Homemade Chicken Feed for Layers
February 7, 2012 § 8 Comments
A few months ago I started augmenting my hens’ layer mash diet with sprouted whole wheat, to give them something fun to eat. As time went on, I noticed they went for the whole grain over the mash. I began to add other grains: whole corn, barley, oats. The chicken certainly seemed to prefer the new feed, and on the days I fed it, consumed less feed overall.
Chickens, like any other creatures, need specific nutrition to be their healthiest. A laying hen needs plenty of protein and calcium for example, to lay a big old egg every day. Commercially produced chicken feed has the right level of nutrients, but it is highly processed as well as cooked, leaching a lot of the nutrition per volume. That is, a chicken must eat more of her feed to get what she needs to keep clucking.
Of course, with a little gumption, a good local feed store, and a lot of metal trash cans, a person can mix up a chicken brew that has the right stuff to keep the ladies happy, and in my opinion, healthier. When you consider that chickens are most often kept for meat and egg production, you realize you are also consuming the questionable ingredients of the commercial mash, especially in winter when the chickens’ foraging for fresh food is limited. While the bags of mash do not even list ingredients, a homemade batch is fully transparent.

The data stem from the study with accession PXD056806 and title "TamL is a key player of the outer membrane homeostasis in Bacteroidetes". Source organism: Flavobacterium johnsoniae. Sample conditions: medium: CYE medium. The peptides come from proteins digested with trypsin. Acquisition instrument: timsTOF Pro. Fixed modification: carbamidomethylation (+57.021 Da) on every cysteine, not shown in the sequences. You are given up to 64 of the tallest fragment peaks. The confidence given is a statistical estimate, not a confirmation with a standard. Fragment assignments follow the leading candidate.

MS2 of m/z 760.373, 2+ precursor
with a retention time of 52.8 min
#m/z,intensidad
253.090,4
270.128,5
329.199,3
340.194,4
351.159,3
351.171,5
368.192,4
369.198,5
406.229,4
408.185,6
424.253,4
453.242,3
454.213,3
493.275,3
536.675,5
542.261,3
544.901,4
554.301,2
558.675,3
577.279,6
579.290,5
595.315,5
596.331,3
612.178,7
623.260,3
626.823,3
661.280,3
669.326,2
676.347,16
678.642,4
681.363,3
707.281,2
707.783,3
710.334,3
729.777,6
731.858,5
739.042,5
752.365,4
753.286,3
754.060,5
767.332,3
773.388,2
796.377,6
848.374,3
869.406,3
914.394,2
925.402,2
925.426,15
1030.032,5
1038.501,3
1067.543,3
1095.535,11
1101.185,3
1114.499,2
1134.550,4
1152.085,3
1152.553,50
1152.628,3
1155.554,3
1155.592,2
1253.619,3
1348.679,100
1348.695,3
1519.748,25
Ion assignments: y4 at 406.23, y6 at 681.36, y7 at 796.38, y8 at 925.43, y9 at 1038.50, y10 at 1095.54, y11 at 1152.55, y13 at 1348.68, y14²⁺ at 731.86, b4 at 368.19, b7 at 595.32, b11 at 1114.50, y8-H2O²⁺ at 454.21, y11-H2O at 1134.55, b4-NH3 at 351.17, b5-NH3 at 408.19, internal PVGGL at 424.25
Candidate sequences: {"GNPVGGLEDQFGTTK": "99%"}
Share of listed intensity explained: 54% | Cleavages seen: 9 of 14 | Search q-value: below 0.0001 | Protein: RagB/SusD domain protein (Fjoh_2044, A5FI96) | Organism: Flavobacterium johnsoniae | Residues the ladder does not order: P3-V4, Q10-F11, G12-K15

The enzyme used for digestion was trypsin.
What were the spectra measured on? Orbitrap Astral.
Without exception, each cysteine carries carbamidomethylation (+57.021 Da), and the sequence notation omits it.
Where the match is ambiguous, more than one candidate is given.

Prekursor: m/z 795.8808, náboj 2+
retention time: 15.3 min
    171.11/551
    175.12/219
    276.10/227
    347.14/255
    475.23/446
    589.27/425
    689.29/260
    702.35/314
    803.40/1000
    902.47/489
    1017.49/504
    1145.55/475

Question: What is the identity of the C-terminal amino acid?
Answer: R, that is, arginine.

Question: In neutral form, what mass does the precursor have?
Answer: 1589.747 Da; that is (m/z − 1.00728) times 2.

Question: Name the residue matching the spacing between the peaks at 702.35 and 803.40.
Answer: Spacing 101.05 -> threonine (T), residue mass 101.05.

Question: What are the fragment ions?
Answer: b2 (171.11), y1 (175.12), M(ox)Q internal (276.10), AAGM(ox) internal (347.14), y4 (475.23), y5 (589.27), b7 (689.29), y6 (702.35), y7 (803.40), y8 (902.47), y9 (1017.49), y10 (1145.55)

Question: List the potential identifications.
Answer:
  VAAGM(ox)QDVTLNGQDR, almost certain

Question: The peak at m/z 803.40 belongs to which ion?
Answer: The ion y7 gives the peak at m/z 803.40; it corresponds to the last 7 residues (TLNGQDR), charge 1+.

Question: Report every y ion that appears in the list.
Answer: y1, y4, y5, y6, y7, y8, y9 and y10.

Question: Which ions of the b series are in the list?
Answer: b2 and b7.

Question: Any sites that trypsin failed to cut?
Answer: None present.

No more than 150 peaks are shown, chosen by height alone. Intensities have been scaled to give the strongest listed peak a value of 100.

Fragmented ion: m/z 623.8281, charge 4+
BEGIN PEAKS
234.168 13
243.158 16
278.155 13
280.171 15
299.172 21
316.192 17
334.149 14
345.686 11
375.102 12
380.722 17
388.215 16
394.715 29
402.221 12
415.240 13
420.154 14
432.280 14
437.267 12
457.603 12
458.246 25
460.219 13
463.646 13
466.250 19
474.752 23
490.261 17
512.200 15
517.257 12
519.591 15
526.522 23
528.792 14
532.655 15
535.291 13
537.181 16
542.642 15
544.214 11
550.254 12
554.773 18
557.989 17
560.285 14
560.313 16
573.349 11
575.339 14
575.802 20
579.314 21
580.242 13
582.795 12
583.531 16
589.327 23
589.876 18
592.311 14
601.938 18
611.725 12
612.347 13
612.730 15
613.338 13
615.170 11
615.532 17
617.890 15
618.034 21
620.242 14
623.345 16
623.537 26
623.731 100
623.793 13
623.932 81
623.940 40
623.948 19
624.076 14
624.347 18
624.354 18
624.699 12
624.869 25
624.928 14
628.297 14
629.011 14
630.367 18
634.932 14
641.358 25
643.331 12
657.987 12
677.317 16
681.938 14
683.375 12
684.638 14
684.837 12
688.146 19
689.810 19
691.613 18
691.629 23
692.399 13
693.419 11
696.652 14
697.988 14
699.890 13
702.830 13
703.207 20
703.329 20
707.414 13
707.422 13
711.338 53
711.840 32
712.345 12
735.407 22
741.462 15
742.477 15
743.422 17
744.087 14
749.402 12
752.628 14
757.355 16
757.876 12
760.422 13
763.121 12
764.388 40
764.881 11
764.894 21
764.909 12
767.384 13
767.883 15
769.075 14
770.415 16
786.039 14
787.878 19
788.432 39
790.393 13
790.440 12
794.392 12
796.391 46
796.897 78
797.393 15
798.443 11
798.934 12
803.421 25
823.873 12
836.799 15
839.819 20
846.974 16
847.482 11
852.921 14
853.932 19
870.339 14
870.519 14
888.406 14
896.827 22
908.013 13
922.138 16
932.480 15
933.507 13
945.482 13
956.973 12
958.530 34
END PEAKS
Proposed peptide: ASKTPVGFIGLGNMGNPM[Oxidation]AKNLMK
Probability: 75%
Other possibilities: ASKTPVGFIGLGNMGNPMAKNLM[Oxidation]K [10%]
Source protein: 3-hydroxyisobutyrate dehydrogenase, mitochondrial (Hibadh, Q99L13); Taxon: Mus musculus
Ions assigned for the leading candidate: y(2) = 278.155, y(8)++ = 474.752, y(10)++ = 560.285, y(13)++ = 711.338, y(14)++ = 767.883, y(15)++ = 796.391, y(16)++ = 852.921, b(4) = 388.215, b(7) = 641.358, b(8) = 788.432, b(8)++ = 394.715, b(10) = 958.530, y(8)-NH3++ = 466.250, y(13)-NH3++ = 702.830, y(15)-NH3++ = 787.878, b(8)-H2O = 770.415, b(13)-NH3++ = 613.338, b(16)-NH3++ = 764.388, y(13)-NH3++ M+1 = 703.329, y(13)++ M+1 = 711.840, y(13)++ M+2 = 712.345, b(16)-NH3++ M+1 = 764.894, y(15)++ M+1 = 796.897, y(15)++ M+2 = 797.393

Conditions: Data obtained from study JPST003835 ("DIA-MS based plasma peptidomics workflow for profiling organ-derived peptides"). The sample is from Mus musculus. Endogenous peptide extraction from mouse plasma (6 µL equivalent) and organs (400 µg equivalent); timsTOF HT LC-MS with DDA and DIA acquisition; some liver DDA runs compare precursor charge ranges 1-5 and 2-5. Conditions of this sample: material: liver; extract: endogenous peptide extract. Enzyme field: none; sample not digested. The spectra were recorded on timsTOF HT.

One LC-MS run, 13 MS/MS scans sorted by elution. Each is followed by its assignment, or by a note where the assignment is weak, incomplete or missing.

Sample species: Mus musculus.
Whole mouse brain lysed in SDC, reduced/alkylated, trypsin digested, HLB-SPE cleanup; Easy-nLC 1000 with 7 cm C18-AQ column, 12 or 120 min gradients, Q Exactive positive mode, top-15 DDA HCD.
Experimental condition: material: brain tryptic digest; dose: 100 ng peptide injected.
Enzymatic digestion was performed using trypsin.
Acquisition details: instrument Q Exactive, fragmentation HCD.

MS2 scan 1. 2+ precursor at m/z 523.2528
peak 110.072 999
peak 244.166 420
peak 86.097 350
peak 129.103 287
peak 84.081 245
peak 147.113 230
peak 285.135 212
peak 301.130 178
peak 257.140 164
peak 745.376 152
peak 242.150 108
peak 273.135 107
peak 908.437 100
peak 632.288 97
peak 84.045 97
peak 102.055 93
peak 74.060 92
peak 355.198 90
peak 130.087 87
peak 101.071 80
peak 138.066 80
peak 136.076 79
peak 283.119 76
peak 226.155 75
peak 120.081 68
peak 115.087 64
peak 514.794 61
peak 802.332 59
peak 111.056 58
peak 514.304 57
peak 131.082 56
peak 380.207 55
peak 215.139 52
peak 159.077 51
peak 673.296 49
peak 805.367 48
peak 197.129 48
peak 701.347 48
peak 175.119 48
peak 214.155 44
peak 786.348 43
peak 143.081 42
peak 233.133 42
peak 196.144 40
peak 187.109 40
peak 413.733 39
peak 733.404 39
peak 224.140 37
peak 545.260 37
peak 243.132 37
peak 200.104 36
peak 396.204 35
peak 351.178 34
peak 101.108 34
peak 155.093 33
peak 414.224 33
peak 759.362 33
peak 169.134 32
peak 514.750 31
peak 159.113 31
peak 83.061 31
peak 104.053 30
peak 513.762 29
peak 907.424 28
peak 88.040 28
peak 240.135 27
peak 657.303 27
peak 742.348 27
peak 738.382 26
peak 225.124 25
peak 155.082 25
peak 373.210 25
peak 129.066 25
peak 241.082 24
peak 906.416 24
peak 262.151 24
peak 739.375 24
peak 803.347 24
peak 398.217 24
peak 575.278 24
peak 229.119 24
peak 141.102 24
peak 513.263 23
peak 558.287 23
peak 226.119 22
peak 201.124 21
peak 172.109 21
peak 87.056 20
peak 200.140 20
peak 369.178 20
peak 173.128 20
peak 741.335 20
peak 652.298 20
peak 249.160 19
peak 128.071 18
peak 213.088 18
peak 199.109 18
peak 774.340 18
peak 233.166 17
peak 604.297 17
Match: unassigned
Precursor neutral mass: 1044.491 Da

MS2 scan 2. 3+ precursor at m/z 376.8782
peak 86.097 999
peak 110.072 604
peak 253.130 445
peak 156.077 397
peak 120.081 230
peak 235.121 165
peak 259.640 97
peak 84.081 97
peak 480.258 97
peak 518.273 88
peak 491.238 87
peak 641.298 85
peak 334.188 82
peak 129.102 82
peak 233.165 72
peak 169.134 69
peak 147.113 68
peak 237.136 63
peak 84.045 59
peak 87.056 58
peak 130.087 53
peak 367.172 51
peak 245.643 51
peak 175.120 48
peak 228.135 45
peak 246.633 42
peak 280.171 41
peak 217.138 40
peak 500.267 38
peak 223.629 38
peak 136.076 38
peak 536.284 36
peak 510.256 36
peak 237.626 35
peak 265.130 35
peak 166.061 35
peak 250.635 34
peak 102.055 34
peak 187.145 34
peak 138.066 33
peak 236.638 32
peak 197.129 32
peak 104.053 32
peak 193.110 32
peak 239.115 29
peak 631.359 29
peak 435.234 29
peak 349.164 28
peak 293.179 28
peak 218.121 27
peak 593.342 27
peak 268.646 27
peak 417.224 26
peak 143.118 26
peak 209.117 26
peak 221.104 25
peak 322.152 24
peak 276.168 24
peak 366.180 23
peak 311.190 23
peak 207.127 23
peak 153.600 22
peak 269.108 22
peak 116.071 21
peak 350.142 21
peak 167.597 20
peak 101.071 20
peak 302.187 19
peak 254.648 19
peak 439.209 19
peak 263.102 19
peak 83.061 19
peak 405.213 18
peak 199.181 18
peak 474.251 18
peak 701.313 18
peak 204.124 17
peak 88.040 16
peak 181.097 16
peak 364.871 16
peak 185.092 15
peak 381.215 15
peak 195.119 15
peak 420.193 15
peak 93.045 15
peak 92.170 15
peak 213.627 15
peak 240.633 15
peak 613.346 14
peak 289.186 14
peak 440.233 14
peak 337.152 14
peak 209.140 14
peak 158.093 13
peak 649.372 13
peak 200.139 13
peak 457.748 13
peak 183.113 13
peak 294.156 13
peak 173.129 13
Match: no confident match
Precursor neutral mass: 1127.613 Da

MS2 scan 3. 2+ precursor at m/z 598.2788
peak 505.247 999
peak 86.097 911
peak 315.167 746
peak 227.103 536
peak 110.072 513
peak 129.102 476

Here is the mix we made for the layers:
20 lb whole corn
30 lb whole wheat
5 lb crimped barley (I would have got whole if they had it at the feed store)
5 lb whole oats
5 lb black oil sunflower seeds
4 lb millet
2 lb kamut
10 lb lentils
4 lb sesame seeds
3 lb flax seeds
2.5 lb kelp meal (ordered in a 50lb sack from Neptune’s Harvest in MA)
2.5 lb crushed crab shell (also from Neptune’s Harvest)
2 lb alfalfa pellets
.25 lb livestock salt
2 lb crushed limestone
I also feed oyster shell free choice and kitchen vegetable and meat scraps.
This is a blend of several different source’s recipes, and certainly not the most economical. The total mix is 97.25 lb (no wonder it was such a pain to get back into the chicken house!) and cost $54 to make. A typical bag of layer mash around here would cost $30 for the same weight, so my mix is significantly more pricey. However, the chickens eat less of it, so perhaps there is a minor savings there. I also bought in small amounts for the experimental mix. If I were to be mixing large batches, I could probably get a bulk price that would shave off a few more dollars.
This is also a soy free concoction and is probably a bit low in protein. I would like to add fish meal to the blend (and therefore take out some of the pricey legumes) for more protein. When the goats start milking and I make cheese, I will also add whey to the chickens’ diet.
While it may seem silly to knowingly pay more for chicken feed, and to go through the work of measuring and mixing, I do feel better knowing what is in my animals’ food, and also what is going into the eggs I eat and sell.